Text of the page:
4. by Wade Davis
Forget the ill-fated flick (if you haven’t done so already), because it’s in words where this tale is best told. And the words here leave little doubt to the existence of the undead. Davis was a Harvard ethnobotanist who’d gone to Haiti in search of the zombiefication potion. See it seems that the most dangerous part of modern-day surgery is putting people out before they go under the knife, and some pretty heavy hitters thought the ingredients could be used to create a safer anesthesia. Little did anyone know that Davis and everyone else involved in this venture would come down with bad cases of various ailments and afflictions, or that the undead would rather stay that way. Guess their mamas forgot to warn them all about playing with witch doctors.
5. by Brad Gooch
Since zombies are a transgressive fact of half-life, it only makes sense that they’d show up in some transgressive fiction. The question is why the undead haven’t shown up like this more often. Here Gooch gets good and transgressional; good enough to sate even de Sade himself. Actually, Dennis Cooper might be a more apt analogy for this sordid story, which is infinitely closer to Frisk than it is to either Juliette or Justine. Gooch, who last cracked wise over the life of Flannery O’Connor, leads us down the path of utter damnation, where lads look for love in all the wrong places and sex comes in nothing but black-and-blue. Whether the boy known as “Zombie” is just that is kind of up to you to decide, but that tell-tale shuffle sure doesn’t make it easy.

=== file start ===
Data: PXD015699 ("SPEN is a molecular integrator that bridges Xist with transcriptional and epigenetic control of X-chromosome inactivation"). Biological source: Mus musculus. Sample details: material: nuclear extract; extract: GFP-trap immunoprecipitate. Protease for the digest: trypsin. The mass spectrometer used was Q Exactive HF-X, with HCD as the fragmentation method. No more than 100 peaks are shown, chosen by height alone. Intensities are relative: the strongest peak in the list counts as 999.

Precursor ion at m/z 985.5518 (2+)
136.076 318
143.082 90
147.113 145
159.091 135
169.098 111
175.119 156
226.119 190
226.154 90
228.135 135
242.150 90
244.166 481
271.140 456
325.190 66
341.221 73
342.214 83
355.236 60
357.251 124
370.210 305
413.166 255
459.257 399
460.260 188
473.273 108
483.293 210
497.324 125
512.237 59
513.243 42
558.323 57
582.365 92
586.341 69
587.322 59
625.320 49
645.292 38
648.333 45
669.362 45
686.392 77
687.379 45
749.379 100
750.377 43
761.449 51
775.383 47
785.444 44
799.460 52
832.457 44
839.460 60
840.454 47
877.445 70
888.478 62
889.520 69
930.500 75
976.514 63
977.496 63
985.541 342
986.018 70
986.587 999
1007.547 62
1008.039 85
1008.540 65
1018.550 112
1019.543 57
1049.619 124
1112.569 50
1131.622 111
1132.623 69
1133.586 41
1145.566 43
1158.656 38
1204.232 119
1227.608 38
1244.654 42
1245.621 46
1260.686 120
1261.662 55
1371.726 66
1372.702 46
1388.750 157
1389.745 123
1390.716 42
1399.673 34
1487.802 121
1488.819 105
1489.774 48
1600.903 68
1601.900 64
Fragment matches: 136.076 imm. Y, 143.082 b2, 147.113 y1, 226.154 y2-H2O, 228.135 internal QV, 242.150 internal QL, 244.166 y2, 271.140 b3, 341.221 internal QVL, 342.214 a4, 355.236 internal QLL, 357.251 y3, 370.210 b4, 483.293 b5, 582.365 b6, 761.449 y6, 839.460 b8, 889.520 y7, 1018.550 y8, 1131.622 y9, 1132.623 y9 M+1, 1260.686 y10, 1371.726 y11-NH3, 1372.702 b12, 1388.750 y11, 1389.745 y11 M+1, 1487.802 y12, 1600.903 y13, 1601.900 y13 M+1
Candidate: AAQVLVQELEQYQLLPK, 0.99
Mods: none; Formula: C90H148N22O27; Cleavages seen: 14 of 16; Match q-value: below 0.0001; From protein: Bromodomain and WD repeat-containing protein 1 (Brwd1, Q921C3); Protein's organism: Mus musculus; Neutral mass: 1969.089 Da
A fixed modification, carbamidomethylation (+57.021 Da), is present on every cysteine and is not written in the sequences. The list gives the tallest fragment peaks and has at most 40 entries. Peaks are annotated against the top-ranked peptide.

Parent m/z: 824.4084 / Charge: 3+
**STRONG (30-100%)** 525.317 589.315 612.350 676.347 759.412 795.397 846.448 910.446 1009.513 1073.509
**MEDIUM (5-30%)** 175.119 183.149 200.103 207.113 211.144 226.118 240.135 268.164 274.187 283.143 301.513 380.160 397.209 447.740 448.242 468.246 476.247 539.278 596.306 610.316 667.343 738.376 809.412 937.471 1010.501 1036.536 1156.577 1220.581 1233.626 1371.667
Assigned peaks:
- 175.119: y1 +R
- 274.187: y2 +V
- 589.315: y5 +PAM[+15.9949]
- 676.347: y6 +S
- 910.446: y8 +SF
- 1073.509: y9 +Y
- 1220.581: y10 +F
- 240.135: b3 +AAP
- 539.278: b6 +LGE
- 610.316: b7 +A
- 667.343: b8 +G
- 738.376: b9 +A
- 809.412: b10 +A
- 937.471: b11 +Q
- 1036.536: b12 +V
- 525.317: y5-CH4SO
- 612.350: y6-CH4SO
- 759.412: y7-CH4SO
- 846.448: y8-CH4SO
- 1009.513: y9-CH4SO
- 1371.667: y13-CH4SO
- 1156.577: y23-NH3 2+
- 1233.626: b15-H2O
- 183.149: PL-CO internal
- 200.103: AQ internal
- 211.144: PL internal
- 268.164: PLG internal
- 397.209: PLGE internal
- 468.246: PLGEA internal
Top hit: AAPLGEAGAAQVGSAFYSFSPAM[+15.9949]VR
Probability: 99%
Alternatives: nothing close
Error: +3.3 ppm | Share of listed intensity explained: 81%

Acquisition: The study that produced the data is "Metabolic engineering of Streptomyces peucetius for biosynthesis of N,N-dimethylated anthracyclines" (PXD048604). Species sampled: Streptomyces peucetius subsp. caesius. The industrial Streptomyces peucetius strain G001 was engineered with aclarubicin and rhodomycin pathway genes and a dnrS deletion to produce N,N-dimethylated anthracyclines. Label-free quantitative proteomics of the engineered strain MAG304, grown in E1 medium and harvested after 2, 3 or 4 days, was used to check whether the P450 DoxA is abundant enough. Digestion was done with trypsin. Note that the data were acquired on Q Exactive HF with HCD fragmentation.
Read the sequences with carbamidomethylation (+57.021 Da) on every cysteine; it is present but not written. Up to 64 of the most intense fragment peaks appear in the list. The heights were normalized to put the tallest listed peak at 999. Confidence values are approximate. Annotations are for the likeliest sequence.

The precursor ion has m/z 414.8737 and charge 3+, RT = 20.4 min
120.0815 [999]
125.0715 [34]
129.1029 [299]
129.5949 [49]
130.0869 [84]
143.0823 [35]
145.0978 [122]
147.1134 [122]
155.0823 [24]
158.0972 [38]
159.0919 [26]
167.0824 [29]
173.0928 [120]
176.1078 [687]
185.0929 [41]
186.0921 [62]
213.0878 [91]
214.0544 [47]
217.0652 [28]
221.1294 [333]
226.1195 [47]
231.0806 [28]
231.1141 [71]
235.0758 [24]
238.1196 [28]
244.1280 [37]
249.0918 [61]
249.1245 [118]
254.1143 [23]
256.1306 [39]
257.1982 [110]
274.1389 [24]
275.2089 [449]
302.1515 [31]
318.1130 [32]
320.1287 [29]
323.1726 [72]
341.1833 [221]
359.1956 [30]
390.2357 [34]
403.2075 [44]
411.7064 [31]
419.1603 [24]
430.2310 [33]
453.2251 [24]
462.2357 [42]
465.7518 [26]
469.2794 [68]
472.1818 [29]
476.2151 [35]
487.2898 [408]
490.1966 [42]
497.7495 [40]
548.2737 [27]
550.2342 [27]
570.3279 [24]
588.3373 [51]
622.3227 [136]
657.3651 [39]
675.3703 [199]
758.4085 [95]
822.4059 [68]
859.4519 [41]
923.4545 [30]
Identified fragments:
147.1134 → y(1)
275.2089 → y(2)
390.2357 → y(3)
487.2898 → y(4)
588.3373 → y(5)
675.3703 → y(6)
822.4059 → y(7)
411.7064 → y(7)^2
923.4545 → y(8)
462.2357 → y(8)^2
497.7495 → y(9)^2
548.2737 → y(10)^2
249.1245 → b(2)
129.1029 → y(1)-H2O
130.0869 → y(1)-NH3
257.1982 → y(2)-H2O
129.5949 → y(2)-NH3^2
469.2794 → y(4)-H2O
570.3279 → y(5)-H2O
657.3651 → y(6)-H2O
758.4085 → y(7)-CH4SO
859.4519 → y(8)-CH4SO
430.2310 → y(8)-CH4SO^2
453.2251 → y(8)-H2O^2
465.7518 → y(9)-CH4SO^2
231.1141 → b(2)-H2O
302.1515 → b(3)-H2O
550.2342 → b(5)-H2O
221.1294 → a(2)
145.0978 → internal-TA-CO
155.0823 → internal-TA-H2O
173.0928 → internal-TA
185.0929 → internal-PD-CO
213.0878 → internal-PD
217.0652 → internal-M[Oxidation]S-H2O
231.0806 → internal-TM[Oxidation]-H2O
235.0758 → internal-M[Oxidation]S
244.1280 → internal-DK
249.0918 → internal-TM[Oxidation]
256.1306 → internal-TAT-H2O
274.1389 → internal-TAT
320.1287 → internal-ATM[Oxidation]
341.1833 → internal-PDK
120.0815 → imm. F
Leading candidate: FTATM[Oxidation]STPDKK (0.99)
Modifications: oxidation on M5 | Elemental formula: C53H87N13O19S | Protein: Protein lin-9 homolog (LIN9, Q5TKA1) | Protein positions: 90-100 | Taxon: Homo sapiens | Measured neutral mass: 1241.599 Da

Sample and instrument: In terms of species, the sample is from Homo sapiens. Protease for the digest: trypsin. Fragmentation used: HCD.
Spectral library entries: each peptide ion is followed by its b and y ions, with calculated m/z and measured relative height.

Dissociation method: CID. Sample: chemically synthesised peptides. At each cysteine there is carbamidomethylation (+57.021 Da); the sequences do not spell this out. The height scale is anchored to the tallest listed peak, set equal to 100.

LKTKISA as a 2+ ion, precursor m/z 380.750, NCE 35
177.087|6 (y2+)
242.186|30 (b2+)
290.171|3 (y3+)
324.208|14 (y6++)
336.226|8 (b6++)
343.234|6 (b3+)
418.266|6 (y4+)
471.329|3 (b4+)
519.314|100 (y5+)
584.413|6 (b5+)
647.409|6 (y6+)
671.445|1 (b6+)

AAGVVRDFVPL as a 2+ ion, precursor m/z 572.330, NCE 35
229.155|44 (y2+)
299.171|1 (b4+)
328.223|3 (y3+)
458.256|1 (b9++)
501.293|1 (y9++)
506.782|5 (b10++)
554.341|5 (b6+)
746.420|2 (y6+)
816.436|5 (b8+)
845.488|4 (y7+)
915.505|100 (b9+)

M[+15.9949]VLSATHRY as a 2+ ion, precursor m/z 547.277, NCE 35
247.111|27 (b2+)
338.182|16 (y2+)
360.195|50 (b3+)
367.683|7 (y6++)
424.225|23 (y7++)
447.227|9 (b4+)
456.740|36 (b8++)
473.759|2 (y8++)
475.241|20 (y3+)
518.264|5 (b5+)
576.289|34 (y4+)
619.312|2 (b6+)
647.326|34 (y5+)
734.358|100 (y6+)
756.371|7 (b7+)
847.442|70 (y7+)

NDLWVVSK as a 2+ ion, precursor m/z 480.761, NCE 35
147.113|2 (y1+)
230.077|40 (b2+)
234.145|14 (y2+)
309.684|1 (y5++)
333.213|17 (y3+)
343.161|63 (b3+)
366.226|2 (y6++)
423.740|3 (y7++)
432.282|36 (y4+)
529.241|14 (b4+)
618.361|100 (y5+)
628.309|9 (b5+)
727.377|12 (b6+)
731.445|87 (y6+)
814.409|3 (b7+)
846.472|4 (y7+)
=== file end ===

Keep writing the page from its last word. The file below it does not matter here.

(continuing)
6. by Max Brooks
Yes, the undead have been around — since 60,000 BC, if some accounts are to be believed — and books of the undead have been around, too. But the new found glory of the genre can best be attributed to Brooks’ Survival Guide, which came out in 2003, and sparked another legacy. Brooks, son of Mel, could well be excused if he poked fun at the formless beings rising from the grave. But this book is no laughing matter. A how-to on everything from “Weapons and Combat Techniques” to the various areas of fortification, not to mention defense, fleeing and attack, Brooks also delves into both the myth and the history of the phenomenon, as well as the reality. And as you might suspect, that’s when things really get unnerving.
7. by Chris Roberson & Michael Allred